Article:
Disastrous for whom?


By Vinod Moonesinghe

One may observe a conscious effort among the English-educated elite in this country to speak highly of the days when Sri Lanka was ruled by a cruel and exploitative colonial power, and to derive the achievements it has made since it received Dominion Realm status in 1948.

Goolbai Gunasekera's meanderings ("This and that Ramblings", 17 June) follow the same course. She begins with the usual condemnation of what she calls the "disastrous Sinhala Only policy", which she contends, put education on " a downward spiral, which shows no sign of slowing down."

Disastrous for whom? At the time, English, the official language was spoken by fully 5% of the population. Only 75% spoke Sinhala. Was it unreasonable for three quarters of the population to be able to conduct their communications with the government in their mother tongue? After all, the sole official language of England is English, not Hindi or Mandarin.

There is no doubt that an injustice was done to the 25% who spoke Tamil, but that was soon countered by the "Reasonable use of Tamil" within two years. The Welsh had to wait until 1993 for Welsh to became a co-official language with English, and then only in Wales. There was never any disability for Tamil-speakers to study in their mother tongue after 1960.

Before 1956, Sinhala- and Tami-speakers could study in their own "vernacular" schools, but they received an inferior quality of education. In some areas, children could not physically attend school at all, because of the lack of schools or the lack of roads to access them, or both. Estate children got virtually no education until the estate schools nationalisation in the 1970s.

However, such problems are not a matter of consideration for Gunasekera. She is worried about that proportion of the 5% who could not speak in the vernacular - amounting to probably the 1% of the population, the most affluent portion. She mentions that a good number went overseas, but fails to mention that this did not result from the language policy, but from Sri Lanka gaining Dominion Realm status, many of these individuals not wanting to live under "native" rulers.

These people, Gunasekera refers to as "most worthwhile citizens. What is her measure of "worthwhile"? Were they of greater worth than a farmer or a plantation labourer who worked all day in the hot sun?

Her true attitude, mirroring that of her fellow neo-colonialists, comes to the surface when she says:

"The needs of the village child are not the same as the needs of the town child. Again the needs of the working classes are different to those of the more affluent classes. The difference is not addressed by making ALL children of Sri Lanka follow ONE educational policy and sit for the SAME competitive exam at the end of each ‘section’ (i.e. grade 5, OL and AL). The quota system exacerbates the problem. I cannot understand WHY it is still in operation? The wrong type of student regularly gets into the Universities and equally regularly causes disruption and trouble."(emphasis added)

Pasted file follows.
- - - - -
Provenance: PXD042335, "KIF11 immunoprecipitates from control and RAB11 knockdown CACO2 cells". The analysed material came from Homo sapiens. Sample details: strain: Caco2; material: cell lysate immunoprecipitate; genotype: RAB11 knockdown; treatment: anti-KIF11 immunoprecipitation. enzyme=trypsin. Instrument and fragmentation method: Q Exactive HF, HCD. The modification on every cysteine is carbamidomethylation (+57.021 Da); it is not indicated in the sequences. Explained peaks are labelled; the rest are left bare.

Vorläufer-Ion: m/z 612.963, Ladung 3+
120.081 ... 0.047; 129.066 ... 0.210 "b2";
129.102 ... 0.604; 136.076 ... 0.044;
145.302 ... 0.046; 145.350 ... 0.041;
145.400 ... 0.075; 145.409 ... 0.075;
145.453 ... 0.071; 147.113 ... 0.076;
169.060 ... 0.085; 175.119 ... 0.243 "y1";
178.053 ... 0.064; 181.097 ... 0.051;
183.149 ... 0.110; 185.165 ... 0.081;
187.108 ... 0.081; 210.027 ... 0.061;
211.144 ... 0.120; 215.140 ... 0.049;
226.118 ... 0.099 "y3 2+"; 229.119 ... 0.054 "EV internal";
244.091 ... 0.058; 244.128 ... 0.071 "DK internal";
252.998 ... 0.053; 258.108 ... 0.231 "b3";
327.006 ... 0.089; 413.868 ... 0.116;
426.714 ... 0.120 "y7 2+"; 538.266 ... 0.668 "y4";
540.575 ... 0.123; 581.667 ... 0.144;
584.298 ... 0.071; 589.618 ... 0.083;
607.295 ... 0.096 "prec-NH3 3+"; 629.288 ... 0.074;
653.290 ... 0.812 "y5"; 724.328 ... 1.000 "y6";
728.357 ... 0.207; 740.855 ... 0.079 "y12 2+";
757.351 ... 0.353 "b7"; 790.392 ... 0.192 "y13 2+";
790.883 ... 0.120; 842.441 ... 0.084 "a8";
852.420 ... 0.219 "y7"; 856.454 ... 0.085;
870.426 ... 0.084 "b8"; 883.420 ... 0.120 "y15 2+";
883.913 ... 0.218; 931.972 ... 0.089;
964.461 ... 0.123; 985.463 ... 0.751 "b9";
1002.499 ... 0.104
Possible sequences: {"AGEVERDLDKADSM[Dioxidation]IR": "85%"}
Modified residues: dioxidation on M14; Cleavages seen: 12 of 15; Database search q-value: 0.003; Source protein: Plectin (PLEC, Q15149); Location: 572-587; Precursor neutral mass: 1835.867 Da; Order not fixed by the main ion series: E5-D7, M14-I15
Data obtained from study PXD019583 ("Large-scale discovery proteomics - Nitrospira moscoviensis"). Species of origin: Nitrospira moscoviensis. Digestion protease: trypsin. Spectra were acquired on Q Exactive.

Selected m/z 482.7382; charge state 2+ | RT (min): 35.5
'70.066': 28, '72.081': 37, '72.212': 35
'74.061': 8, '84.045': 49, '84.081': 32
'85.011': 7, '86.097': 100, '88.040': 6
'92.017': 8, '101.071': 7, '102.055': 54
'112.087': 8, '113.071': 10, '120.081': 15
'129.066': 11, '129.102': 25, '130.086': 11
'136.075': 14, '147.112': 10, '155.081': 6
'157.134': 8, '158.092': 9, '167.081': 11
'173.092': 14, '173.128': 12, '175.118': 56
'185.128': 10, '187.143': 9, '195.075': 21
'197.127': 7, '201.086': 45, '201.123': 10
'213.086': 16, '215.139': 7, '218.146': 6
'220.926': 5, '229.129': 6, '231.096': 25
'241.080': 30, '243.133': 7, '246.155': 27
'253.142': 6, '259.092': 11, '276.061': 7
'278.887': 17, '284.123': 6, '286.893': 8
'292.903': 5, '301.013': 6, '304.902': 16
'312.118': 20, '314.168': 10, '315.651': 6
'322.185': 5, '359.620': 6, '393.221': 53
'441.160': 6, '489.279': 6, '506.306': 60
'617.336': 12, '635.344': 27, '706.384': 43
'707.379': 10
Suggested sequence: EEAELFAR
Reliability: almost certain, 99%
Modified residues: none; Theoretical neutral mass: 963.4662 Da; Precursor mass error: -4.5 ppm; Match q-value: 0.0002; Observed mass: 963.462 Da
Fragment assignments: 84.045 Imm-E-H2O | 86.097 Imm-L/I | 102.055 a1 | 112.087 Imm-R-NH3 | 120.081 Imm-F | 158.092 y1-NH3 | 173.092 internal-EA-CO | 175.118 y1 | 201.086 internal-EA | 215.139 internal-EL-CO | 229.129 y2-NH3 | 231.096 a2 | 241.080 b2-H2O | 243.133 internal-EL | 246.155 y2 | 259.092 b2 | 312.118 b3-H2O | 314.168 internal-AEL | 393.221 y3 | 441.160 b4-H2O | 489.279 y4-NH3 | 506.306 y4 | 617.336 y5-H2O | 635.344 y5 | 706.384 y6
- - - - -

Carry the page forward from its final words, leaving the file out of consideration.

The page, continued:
By "wrong type of student" she obviously means the "great unwashed" who do not belong to her privileged class. Obviously, she would object to the quota system, which operates to give the less affluent a chance to follow higher studies. It is called "affirmative action" and is intended to create a level playing field.

Gunasekera thinks that Tara de Mel did a good job. Her term was distinguished by the re-introduction of the English stream and the closing down of neighbourhood schools attended mainly by poor students.

Amidst her lamentations about "the trauma of education since the 1960s" she does not mention the short-lived, but massively forward-thinking education policies of the 1970s. These were based on the revolutionary post-fascist education policies developed in the Reggio-Emilia area of Emilia-Romagna in Italy; later, adopted by Finland, which boasts the world's finest education system today. These methods depended on the students learning rather than being taught. Unfortunately, these policies did not sit well with the government which came to power in 1977, which reverted to teaching by rote.

Language is not a problem in education. Finland teaches its children in Finnish, spoken by only one third the number who speak Sinhalese. There are fewer than 350,000 Icelandic speakers, but Iceland has no problem with educating its children in that language.

The REAL problem in education, ignored by policy makers and neo-colonialists alike, is the abysmal level of remuneration for school teachers. In the 1960s and 1970s, teachers were well paid and of excellent quality. Nowadays, teachers are paid so poorly that, rather than getting the cream of the crop, students are led by teachers who are, mostly, mediocre. This is especially true of English teachers, who can immediately get higher salaries working in the private sector.

Address that and many of the other solutions will fall into place.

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